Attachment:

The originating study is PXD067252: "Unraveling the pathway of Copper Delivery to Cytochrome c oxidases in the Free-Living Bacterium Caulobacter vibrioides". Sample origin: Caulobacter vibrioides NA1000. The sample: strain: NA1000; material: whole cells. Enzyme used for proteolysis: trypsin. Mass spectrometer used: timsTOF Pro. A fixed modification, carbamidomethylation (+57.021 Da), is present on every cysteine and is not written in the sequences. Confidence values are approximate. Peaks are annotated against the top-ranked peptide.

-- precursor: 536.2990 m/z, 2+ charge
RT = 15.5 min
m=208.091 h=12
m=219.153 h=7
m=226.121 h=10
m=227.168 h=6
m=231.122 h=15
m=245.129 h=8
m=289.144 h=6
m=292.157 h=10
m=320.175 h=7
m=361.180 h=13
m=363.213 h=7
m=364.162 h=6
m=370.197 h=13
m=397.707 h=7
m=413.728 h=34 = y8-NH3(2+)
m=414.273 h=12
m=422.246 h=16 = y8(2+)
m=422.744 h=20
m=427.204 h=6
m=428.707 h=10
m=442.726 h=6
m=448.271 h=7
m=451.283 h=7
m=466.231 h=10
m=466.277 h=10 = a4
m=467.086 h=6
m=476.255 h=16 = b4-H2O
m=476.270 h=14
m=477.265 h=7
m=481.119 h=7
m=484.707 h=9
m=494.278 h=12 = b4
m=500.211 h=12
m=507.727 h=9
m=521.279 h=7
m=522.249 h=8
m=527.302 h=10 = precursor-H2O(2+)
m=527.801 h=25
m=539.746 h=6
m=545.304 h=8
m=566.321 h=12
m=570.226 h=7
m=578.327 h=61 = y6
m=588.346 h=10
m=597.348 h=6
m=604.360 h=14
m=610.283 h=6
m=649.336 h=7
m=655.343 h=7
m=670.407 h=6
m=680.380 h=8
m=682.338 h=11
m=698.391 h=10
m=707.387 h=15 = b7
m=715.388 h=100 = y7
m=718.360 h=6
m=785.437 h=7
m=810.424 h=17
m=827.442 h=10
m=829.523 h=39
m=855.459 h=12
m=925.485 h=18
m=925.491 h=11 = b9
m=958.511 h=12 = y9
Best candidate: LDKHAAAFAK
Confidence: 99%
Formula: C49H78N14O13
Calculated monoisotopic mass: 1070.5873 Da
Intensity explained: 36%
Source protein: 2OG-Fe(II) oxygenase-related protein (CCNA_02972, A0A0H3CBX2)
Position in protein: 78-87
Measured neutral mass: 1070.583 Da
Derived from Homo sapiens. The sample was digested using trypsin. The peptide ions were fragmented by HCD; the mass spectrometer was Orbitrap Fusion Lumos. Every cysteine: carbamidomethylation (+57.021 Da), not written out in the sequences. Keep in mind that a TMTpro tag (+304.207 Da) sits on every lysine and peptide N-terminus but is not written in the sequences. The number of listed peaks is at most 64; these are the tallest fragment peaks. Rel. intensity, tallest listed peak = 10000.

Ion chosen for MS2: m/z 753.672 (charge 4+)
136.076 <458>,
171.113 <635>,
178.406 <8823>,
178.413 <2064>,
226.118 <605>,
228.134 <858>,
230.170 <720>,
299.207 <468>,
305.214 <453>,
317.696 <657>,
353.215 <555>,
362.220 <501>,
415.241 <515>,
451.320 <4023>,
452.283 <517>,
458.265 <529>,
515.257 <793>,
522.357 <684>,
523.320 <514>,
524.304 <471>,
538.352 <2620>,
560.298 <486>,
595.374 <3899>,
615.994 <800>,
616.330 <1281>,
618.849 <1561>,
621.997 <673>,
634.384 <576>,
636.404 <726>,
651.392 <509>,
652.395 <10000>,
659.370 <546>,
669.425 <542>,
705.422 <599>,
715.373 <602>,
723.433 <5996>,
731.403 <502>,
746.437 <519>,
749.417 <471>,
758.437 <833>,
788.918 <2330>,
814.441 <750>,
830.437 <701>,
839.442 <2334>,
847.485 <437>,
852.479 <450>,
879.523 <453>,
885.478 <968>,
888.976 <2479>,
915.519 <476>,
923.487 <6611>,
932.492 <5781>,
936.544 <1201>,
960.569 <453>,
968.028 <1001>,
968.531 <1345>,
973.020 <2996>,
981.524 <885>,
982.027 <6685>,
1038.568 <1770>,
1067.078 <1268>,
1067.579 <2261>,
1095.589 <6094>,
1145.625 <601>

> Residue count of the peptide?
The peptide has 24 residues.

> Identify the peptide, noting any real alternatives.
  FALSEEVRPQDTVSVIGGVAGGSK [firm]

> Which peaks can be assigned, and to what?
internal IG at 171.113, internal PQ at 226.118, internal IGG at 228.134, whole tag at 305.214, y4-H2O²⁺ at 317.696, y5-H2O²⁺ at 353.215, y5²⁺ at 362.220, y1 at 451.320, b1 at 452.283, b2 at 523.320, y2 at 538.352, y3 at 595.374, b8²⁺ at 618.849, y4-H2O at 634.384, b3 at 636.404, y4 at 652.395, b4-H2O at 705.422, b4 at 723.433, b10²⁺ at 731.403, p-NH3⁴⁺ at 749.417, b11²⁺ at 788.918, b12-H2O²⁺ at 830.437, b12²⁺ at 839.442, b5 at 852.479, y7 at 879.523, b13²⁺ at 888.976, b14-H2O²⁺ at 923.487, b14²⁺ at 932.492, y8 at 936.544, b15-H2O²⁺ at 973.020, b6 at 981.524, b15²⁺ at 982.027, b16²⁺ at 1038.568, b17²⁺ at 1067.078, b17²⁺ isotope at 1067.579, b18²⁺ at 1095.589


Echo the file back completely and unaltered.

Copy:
The originating study is PXD067252: "Unraveling the pathway of Copper Delivery to Cytochrome c oxidases in the Free-Living Bacterium Caulobacter vibrioides". Sample origin: Caulobacter vibrioides NA1000. The sample: strain: NA1000; material: whole cells. Enzyme used for proteolysis: trypsin. Mass spectrometer used: timsTOF Pro. A fixed modification, carbamidomethylation (+57.021 Da), is present on every cysteine and is not written in the sequences. Confidence values are approximate. Peaks are annotated against the top-ranked peptide.

-- precursor: 536.2990 m/z, 2+ charge
RT = 15.5 min
m=208.091 h=12
m=219.153 h=7
m=226.121 h=10
m=227.168 h=6
m=231.122 h=15
m=245.129 h=8
m=289.144 h=6
m=292.157 h=10
m=320.175 h=7
m=361.180 h=13
m=363.213 h=7
m=364.162 h=6
m=370.197 h=13
m=397.707 h=7
m=413.728 h=34 = y8-NH3(2+)
m=414.273 h=12
m=422.246 h=16 = y8(2+)
m=422.744 h=20
m=427.204 h=6
m=428.707 h=10
m=442.726 h=6
m=448.271 h=7
m=451.283 h=7
m=466.231 h=10
m=466.277 h=10 = a4
m=467.086 h=6
m=476.255 h=16 = b4-H2O
m=476.270 h=14
m=477.265 h=7
m=481.119 h=7
m=484.707 h=9
m=494.278 h=12 = b4
m=500.211 h=12
m=507.727 h=9
m=521.279 h=7
m=522.249 h=8
m=527.302 h=10 = precursor-H2O(2+)
m=527.801 h=25
m=539.746 h=6
m=545.304 h=8
m=566.321 h=12
m=570.226 h=7
m=578.327 h=61 = y6
m=588.346 h=10
m=597.348 h=6
m=604.360 h=14
m=610.283 h=6
m=649.336 h=7
m=655.343 h=7
m=670.407 h=6
m=680.380 h=8
m=682.338 h=11
m=698.391 h=10
m=707.387 h=15 = b7
m=715.388 h=100 = y7
m=718.360 h=6
m=785.437 h=7
m=810.424 h=17
m=827.442 h=10
m=829.523 h=39
m=855.459 h=12
m=925.485 h=18
m=925.491 h=11 = b9
m=958.511 h=12 = y9
Best candidate: LDKHAAAFAK
Confidence: 99%
Formula: C49H78N14O13
Calculated monoisotopic mass: 1070.5873 Da
Intensity explained: 36%
Source protein: 2OG-Fe(II) oxygenase-related protein (CCNA_02972, A0A0H3CBX2)
Position in protein: 78-87
Measured neutral mass: 1070.583 Da
Derived from Homo sapiens. The sample was digested using trypsin. The peptide ions were fragmented by HCD; the mass spectrometer was Orbitrap Fusion Lumos. Every cysteine: carbamidomethylation (+57.021 Da), not written out in the sequences. Keep in mind that a TMTpro tag (+304.207 Da) sits on every lysine and peptide N-terminus but is not written in the sequences. The number of listed peaks is at most 64; these are the tallest fragment peaks. Rel. intensity, tallest listed peak = 10000.

Ion chosen for MS2: m/z 753.672 (charge 4+)
136.076 <458>,
171.113 <635>,
178.406 <8823>,
178.413 <2064>,
226.118 <605>,
228.134 <858>,
230.170 <720>,
299.207 <468>,
305.214 <453>,
317.696 <657>,
353.215 <555>,
362.220 <501>,
415.241 <515>,
451.320 <4023>,
452.283 <517>,
458.265 <529>,
515.257 <793>,
522.357 <684>,
523.320 <514>,
524.304 <471>,
538.352 <2620>,
560.298 <486>,
595.374 <3899>,
615.994 <800>,
616.330 <1281>,
618.849 <1561>,
621.997 <673>,
634.384 <576>,
636.404 <726>,
651.392 <509>,
652.395 <10000>,
659.370 <546>,
669.425 <542>,
705.422 <599>,
715.373 <602>,
723.433 <5996>,
731.403 <502>,
746.437 <519>,
749.417 <471>,
758.437 <833>,
788.918 <2330>,
814.441 <750>,
830.437 <701>,
839.442 <2334>,
847.485 <437>,
852.479 <450>,
879.523 <453>,
885.478 <968>,
888.976 <2479>,
915.519 <476>,
923.487 <6611>,
932.492 <5781>,
936.544 <1201>,
960.569 <453>,
968.028 <1001>,
968.531 <1345>,
973.020 <2996>,
981.524 <885>,
982.027 <6685>,
1038.568 <1770>,
1067.078 <1268>,
1067.579 <2261>,
1095.589 <6094>,
1145.625 <601>

> Residue count of the peptide?
The peptide has 24 residues.

> Identify the peptide, noting any real alternatives.
  FALSEEVRPQDTVSVIGGVAGGSK [firm]

> Which peaks can be assigned, and to what?
internal IG at 171.113, internal PQ at 226.118, internal IGG at 228.134, whole tag at 305.214, y4-H2O²⁺ at 317.696, y5-H2O²⁺ at 353.215, y5²⁺ at 362.220, y1 at 451.320, b1 at 452.283, b2 at 523.320, y2 at 538.352, y3 at 595.374, b8²⁺ at 618.849, y4-H2O at 634.384, b3 at 636.404, y4 at 652.395, b4-H2O at 705.422, b4 at 723.433, b10²⁺ at 731.403, p-NH3⁴⁺ at 749.417, b11²⁺ at 788.918, b12-H2O²⁺ at 830.437, b12²⁺ at 839.442, b5 at 852.479, y7 at 879.523, b13²⁺ at 888.976, b14-H2O²⁺ at 923.487, b14²⁺ at 932.492, y8 at 936.544, b15-H2O²⁺ at 973.020, b6 at 981.524, b15²⁺ at 982.027, b16²⁺ at 1038.568, b17²⁺ at 1067.078, b17²⁺ isotope at 1067.579, b18²⁺ at 1095.589